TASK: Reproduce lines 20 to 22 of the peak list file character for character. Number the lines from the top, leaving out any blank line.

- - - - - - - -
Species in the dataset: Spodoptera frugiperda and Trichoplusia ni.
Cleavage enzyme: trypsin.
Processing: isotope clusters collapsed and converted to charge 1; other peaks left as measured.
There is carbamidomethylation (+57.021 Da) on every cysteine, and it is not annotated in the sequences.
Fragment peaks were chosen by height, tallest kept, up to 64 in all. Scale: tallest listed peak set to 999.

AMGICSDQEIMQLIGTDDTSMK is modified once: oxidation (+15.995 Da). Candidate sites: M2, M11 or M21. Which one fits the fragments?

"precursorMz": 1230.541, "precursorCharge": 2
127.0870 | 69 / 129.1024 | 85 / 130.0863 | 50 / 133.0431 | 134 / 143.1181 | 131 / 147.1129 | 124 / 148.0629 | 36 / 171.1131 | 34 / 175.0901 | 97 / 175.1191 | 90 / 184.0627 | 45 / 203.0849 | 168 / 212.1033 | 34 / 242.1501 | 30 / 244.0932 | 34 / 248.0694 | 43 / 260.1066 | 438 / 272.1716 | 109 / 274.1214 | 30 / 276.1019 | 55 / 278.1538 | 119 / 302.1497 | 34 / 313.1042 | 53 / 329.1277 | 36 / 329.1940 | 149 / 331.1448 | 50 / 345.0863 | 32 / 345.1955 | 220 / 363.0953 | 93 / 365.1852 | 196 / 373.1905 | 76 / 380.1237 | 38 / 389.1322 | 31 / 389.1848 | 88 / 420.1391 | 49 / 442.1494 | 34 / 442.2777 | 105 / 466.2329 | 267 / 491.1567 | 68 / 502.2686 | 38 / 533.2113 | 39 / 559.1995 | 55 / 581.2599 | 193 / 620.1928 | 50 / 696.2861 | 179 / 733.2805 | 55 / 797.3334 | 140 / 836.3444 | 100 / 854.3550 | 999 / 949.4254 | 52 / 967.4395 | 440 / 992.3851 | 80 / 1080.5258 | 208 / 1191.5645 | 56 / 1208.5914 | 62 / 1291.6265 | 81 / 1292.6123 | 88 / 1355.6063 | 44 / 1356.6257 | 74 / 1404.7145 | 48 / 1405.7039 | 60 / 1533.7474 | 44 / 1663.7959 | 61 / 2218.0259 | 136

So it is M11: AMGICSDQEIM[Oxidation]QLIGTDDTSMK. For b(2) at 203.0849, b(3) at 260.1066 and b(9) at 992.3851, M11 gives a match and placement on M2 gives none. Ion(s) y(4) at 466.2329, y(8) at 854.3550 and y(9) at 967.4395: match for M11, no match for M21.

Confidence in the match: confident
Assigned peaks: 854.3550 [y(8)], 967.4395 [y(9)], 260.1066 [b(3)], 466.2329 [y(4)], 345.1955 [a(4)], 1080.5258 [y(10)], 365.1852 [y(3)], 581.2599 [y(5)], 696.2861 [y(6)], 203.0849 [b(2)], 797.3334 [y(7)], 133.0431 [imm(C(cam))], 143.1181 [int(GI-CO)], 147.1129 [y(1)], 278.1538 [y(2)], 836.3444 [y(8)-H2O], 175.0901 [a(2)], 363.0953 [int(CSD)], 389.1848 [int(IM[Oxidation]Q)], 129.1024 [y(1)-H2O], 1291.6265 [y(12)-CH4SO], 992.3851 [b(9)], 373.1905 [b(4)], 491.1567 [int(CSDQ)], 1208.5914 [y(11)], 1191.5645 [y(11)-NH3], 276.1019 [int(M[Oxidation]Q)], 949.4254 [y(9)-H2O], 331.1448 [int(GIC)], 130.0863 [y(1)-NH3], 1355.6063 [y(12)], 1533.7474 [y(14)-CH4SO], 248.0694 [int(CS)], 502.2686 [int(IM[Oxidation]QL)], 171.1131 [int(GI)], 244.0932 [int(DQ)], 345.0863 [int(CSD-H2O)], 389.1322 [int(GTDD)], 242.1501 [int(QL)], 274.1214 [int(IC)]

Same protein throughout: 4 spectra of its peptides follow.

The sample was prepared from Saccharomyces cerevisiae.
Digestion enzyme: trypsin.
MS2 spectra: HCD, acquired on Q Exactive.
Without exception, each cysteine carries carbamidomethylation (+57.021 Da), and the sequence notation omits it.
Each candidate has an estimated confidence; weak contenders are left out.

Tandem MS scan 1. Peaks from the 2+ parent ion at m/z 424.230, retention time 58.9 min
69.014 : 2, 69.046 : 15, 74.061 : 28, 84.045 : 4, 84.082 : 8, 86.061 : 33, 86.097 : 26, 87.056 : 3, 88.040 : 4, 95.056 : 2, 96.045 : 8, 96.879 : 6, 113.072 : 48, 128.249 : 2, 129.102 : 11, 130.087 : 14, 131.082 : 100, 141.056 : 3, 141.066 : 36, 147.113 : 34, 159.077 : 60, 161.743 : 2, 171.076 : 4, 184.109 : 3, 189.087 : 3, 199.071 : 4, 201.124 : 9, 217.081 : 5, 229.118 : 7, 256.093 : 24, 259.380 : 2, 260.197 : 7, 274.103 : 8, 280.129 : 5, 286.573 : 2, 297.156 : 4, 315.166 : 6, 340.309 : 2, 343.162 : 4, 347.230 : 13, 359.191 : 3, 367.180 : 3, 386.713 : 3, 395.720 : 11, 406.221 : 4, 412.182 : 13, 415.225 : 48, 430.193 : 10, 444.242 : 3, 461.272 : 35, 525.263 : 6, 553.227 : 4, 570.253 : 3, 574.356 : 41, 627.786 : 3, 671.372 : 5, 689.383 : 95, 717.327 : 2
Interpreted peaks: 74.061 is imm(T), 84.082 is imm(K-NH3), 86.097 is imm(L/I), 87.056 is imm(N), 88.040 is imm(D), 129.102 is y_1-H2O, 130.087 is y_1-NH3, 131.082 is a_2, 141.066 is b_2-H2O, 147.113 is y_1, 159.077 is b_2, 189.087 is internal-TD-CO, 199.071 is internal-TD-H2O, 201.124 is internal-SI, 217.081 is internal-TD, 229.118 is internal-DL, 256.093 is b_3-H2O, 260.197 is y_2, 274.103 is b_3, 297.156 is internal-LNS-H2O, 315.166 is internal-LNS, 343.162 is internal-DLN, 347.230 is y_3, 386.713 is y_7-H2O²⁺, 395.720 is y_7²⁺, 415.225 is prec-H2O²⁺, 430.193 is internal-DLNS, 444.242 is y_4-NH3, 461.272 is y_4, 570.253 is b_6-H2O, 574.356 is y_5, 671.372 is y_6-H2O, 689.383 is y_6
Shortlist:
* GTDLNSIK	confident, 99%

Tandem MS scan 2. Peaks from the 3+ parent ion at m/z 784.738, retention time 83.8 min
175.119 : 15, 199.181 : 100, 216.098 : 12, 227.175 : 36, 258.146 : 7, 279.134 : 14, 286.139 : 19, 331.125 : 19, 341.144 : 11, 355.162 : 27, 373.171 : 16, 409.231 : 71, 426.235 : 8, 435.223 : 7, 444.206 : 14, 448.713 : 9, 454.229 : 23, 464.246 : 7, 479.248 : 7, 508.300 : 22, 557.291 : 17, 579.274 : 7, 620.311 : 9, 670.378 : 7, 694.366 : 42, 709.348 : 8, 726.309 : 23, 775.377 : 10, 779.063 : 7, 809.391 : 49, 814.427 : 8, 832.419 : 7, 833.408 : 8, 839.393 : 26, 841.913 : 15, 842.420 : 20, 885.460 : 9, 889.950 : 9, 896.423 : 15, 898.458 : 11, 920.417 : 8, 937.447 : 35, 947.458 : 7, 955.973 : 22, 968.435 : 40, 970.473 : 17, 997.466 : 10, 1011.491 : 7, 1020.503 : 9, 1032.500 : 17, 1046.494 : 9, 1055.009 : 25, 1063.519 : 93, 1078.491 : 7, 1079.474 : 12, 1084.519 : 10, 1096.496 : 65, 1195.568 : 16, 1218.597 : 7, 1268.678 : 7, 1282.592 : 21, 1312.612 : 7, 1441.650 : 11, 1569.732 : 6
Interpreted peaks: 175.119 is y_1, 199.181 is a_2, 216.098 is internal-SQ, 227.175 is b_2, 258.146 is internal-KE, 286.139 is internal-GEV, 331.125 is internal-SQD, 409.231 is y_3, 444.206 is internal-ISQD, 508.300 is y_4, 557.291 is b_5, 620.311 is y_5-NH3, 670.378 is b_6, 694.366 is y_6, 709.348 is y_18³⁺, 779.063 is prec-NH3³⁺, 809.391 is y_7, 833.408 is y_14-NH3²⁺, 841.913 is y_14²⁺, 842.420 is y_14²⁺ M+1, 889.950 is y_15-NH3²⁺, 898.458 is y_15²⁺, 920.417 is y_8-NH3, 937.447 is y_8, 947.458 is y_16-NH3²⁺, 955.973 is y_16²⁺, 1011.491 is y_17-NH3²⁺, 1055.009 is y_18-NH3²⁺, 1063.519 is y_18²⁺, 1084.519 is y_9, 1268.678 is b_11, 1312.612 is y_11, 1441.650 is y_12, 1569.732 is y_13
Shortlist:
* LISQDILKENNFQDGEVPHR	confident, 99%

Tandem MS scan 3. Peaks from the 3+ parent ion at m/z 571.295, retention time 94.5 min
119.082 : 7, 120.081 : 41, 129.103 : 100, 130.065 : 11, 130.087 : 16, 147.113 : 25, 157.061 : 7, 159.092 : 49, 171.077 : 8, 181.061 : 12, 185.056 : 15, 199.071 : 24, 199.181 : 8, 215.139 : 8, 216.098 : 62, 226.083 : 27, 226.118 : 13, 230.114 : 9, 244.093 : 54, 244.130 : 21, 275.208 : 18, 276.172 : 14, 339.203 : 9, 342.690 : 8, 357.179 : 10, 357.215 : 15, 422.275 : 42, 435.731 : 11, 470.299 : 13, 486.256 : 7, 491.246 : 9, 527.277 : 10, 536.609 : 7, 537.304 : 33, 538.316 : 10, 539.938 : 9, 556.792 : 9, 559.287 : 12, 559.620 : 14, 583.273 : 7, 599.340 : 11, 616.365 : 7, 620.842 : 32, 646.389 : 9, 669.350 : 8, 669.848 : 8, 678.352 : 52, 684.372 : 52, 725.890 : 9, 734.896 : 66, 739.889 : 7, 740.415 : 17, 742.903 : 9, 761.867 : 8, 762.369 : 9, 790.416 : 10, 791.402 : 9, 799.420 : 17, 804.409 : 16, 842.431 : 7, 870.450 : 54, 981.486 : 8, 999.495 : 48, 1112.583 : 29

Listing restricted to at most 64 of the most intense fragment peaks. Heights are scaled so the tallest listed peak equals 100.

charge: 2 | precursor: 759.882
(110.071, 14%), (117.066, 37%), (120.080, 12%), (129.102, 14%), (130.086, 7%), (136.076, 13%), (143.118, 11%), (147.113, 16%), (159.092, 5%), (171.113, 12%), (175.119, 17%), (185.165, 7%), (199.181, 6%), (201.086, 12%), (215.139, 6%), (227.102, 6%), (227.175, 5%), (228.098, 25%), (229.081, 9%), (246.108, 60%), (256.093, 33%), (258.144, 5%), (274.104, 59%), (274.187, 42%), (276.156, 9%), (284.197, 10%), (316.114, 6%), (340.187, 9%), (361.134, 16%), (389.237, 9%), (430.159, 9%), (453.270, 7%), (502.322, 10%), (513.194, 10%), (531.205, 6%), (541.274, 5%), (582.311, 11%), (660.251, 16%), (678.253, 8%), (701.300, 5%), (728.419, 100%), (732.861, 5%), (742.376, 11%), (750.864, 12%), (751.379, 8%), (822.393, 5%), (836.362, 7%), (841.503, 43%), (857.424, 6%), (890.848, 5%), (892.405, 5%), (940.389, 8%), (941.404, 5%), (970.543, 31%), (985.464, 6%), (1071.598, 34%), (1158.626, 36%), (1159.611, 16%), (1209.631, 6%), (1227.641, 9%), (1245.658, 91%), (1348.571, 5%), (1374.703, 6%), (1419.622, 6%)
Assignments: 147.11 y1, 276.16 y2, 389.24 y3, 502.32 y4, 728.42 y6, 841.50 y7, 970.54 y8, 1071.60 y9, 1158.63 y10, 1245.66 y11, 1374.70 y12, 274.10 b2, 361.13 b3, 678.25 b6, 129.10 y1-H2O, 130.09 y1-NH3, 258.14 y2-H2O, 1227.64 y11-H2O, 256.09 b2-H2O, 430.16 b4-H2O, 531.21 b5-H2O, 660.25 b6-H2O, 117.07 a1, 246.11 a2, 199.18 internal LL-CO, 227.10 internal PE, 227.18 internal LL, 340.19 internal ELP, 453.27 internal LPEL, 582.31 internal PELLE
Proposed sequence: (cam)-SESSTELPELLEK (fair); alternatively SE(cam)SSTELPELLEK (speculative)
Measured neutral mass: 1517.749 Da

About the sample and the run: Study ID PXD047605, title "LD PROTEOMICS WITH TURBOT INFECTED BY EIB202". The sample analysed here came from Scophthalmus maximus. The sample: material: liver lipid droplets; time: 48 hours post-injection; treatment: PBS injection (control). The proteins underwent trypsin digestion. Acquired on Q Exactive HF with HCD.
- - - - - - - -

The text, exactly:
Interpreted peaks: 74.061 is imm(T), 84.082 is imm(K-NH3), 86.097 is imm(L/I), 87.056 is imm(N), 88.040 is imm(D), 129.102 is y_1-H2O, 130.087 is y_1-NH3, 131.082 is a_2, 141.066 is b_2-H2O, 147.113 is y_1, 159.077 is b_2, 189.087 is internal-TD-CO, 199.071 is internal-TD-H2O, 201.124 is internal-SI, 217.081 is internal-TD, 229.118 is internal-DL, 256.093 is b_3-H2O, 260.197 is y_2, 274.103 is b_3, 297.156 is internal-LNS-H2O, 315.166 is internal-LNS, 343.162 is internal-DLN, 347.230 is y_3, 386.713 is y_7-H2O²⁺, 395.720 is y_7²⁺, 415.225 is prec-H2O²⁺, 430.193 is internal-DLNS, 444.242 is y_4-NH3, 461.272 is y_4, 570.253 is b_6-H2O, 574.356 is y_5, 671.372 is y_6-H2O, 689.383 is y_6
Shortlist:
* GTDLNSIK	confident, 99%